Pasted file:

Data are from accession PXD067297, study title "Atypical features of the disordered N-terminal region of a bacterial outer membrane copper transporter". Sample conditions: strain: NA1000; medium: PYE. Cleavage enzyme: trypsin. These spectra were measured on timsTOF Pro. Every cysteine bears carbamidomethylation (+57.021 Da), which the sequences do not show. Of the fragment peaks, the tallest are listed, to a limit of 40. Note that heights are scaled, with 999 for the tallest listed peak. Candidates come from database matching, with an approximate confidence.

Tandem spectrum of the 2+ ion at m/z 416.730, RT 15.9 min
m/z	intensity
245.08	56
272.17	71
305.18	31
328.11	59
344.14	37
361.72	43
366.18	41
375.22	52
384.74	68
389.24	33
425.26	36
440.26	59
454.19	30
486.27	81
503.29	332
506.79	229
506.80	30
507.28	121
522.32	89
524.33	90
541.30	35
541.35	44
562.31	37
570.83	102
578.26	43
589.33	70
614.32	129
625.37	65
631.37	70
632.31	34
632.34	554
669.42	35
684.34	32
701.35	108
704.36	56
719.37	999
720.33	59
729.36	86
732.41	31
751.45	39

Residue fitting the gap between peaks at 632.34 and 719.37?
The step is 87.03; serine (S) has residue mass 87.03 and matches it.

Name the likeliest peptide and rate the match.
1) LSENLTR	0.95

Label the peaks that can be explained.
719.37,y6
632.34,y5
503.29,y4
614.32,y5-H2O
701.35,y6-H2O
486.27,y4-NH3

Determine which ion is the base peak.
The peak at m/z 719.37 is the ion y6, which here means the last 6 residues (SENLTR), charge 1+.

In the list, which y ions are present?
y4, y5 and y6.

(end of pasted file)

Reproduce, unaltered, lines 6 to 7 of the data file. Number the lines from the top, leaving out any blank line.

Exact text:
305.18	31
328.11	59